Valencia is one of our favourite Spanish cities: a true Mediterranean paradise, offering an idyllic climate, incredible cuisine, an abundance of heavenly parks and gardens, and a beach! It’s also home to one Spain’s greatest fiestas – Las Fallas, which take place every March. We asked ten local experts (and long-time Valencia residents) to share a favourite corner of their beloved home city.
1. MonfORTE GARDENS
Suggested by Isabel López, tour guide at Turiart.
Time seems to stand still when you enter the romantic Gardens of Monforte. It’s a place that encourages slow footsteps and soft voices, so as not to disturb the tranquillity enjoyed by artists, lovers strolling hand in hand, or anyone wishing to read a book in silence, while surrounded by flowers, greenery, ponds and statues, without leaving the city.
These 19th century jardines were the old recreational gardens of the Marqués de Don Juan (Don Juan Bautista Romero), who sought to create place of peace and relaxation outside the walls of the city: something they still offer to visitors today, despite their urban surroundings. A shady arbour covered with vegetation, an intimate formal garden of geometric design, a rosegarden, a small hill with intertwining pathways, bridges, lillies, sculptures of nymphs, goddesses and cherubim. Serenity, nature and art combine to provide the perfect setting for moments of meditation beneath the enormous oaks and elms.
Where: Jardines de Monforte: Plaza de la Legión Española, 46010
Price of entry: Free.
Opening hours: March 21st to September 20th: 10.30 – 20:00. September 21st to March 20th: 10:30 – 18:00.
2. Portal de la Valldigna
Suggested by Matt from the Love of Spain team.
Many visitors first encounter this enigmatic corner of Valencia by chance, having lost their way among the old town’s maze of sidestreets and alleys. All of a sudden you come across a tiny archway of ashlar stone – a relic from the 15th century, when it formed a gateway between the Christian sections of the city and the then Moorish quarter. Above the arch hangs a handsome reproduction of a gothic tableau, which shows Jaime I of Aragon founding the Valldigna Monastery, from which the Portal takes its name. It’s one of those mysterious, out-of-the-way nooks that, no matter what time of day or night, always seem incredibly hushed and charged with history. A place of quiet footfalls and lowered voices. No good walking tour of Valencia should miss it!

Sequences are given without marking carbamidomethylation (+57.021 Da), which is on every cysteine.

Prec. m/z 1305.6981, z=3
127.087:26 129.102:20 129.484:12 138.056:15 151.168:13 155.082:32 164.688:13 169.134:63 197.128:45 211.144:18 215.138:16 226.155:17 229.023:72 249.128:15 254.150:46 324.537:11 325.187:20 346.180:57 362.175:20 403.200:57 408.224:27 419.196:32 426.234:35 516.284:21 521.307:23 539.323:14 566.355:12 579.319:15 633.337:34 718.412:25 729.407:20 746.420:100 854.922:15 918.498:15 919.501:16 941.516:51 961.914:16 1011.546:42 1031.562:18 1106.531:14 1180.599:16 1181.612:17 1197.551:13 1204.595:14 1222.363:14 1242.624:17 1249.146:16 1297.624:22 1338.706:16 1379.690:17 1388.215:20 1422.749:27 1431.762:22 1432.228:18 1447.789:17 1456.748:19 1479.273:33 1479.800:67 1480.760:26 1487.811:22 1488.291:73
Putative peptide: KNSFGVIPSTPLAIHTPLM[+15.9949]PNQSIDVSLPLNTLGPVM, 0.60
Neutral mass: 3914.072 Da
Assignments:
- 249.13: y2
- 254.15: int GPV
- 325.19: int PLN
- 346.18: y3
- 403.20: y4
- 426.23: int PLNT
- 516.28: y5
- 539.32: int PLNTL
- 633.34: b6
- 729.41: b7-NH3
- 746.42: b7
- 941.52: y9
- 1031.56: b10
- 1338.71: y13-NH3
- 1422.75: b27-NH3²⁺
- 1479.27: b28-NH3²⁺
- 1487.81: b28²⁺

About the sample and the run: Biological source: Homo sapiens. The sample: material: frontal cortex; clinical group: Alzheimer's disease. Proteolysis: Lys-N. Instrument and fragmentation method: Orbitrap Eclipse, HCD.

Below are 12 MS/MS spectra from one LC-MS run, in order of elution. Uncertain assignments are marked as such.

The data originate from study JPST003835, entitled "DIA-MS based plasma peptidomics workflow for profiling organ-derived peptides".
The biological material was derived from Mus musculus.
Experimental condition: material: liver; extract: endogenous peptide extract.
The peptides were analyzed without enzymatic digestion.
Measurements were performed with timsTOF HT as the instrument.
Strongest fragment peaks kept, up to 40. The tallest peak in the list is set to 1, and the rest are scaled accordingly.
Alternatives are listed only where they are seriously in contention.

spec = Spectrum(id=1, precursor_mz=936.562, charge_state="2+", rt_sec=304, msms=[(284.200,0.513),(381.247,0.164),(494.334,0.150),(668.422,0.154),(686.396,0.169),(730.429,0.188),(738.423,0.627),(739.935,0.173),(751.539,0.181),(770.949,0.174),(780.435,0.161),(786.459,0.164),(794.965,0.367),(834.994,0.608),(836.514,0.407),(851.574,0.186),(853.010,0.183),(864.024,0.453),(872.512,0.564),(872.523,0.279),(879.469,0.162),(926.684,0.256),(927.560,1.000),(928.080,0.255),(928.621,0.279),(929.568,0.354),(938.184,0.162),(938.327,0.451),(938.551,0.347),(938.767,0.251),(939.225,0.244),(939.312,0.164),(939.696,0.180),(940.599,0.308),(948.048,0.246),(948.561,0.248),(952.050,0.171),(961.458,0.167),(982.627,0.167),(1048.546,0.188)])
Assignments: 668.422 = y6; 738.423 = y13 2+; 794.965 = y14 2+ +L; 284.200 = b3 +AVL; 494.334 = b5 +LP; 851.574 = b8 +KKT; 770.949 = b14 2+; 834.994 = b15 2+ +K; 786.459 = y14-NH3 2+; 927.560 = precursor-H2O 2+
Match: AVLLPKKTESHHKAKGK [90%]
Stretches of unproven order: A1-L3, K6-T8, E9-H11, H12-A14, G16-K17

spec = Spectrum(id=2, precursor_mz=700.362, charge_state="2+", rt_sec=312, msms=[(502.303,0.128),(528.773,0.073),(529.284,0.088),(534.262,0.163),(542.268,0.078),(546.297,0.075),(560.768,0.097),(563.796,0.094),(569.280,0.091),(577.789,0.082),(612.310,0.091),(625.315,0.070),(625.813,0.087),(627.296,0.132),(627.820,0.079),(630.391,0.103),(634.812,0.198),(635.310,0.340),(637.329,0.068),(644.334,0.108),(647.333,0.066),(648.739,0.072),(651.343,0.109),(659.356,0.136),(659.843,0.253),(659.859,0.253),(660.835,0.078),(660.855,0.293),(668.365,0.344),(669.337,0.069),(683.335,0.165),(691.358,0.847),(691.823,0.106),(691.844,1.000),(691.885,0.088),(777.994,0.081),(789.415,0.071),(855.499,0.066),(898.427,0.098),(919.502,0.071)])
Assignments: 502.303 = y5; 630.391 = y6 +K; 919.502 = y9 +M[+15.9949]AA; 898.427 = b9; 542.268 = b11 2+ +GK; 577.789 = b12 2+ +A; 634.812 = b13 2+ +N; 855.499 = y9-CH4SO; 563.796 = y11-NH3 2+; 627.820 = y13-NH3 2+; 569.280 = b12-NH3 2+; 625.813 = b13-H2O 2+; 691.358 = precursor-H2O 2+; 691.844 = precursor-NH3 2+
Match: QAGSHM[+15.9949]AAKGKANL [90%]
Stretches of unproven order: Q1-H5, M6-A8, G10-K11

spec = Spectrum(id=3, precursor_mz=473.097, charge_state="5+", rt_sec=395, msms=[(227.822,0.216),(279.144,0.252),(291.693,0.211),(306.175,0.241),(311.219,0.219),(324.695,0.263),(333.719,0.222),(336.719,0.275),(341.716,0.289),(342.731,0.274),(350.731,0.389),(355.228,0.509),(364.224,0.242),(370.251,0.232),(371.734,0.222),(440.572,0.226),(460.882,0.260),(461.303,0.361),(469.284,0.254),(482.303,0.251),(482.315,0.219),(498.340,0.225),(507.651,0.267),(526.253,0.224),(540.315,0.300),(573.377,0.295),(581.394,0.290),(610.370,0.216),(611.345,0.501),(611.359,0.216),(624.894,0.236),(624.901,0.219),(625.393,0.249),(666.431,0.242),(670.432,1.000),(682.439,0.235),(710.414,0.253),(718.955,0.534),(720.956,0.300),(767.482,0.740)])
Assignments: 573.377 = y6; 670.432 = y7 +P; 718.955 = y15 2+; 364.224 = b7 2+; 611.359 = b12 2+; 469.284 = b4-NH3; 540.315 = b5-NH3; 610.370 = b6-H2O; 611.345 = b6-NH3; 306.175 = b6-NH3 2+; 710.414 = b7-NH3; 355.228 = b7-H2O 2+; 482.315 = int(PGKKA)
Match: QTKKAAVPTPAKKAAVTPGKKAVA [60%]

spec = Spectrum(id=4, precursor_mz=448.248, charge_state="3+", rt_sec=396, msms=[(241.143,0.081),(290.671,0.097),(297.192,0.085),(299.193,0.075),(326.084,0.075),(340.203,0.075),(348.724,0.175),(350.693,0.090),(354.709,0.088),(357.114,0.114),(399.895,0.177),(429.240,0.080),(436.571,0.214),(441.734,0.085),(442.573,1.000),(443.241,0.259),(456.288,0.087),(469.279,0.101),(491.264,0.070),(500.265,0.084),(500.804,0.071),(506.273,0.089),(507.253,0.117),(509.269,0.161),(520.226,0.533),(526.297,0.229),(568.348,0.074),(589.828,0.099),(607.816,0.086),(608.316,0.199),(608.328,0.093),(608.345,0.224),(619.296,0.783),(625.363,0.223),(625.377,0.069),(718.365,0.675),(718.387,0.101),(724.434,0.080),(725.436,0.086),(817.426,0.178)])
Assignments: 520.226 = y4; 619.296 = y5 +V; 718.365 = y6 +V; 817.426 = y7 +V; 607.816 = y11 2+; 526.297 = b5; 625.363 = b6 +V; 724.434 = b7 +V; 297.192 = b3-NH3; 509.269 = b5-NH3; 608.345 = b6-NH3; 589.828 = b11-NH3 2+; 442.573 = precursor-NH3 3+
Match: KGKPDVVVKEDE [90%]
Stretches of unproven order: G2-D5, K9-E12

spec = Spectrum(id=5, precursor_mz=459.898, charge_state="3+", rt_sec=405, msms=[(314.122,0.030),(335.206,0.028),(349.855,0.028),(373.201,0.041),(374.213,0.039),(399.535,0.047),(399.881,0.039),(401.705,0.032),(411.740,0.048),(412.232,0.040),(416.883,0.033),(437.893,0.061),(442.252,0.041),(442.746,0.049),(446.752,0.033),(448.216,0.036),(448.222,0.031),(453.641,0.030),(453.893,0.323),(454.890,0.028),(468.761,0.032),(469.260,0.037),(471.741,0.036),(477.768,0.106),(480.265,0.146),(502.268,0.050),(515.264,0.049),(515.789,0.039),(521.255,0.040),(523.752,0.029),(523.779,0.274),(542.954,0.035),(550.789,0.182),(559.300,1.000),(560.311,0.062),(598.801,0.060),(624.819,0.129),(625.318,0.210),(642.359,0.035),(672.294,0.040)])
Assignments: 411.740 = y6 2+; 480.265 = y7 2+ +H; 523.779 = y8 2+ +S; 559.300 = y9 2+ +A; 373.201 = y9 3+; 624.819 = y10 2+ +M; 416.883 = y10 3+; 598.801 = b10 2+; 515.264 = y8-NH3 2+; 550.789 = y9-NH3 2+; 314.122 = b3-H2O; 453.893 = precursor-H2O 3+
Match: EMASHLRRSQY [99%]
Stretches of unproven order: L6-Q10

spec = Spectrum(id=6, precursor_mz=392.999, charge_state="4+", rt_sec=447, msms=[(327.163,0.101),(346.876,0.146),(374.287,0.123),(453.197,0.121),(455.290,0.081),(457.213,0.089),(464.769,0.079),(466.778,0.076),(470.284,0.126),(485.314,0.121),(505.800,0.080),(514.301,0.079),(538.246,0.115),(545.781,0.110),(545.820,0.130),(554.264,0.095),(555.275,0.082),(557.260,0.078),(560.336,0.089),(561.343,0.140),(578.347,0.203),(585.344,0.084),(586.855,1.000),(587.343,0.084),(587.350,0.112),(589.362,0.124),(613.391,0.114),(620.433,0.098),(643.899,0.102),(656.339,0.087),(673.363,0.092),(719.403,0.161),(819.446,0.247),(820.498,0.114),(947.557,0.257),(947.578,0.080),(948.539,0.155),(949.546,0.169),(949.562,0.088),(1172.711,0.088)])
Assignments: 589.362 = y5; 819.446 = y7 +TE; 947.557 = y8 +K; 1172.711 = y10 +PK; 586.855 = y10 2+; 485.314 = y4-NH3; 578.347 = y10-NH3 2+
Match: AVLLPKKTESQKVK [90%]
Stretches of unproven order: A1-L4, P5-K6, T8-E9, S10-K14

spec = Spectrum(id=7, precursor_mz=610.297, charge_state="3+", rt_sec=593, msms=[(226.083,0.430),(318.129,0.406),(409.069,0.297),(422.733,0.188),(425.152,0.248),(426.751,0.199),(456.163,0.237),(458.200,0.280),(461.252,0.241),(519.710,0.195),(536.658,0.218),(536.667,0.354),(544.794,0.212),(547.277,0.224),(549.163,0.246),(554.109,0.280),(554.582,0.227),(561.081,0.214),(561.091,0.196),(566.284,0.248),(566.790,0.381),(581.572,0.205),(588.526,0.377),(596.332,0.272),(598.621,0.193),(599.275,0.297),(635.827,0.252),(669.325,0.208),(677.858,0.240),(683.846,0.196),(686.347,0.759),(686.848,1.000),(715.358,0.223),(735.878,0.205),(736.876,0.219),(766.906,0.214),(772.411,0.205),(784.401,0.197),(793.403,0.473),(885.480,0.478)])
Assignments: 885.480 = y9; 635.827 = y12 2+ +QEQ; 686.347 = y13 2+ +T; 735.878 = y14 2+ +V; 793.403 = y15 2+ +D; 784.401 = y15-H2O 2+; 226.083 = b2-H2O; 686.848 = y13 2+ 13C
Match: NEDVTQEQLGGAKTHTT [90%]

Where: Calle del Portal de la Valldigna, 46003
3. Mercado de Colón
Suggested by Amparo Morató, tour guide at DescubreValencia.
The Mercado de Colón (Colon Market) first opened in 1916, in the new, expanding middle class neighbourhood of the city known as the Eixample. Built in the Valencian modernista style, it is one of the city’s finest architectural treasures, full of cafes and restaurants, horchaterias, florists, chic bars and delicatessens.
At the weekends, you’ll often find a craft fair or classical music concert happening beneath its impressive roof. And if you’re looking for an unforgettable, authentically Valencian gastronomic experience, head to the top floor where you’ll find the Michelin starred restaurant of local chef Ricard Camarena.
Where: Calle Jorge Juan, 19, 46004.
Opening hours: Monday to Saturday: 08:30 – 21:00.
4. Casa Insa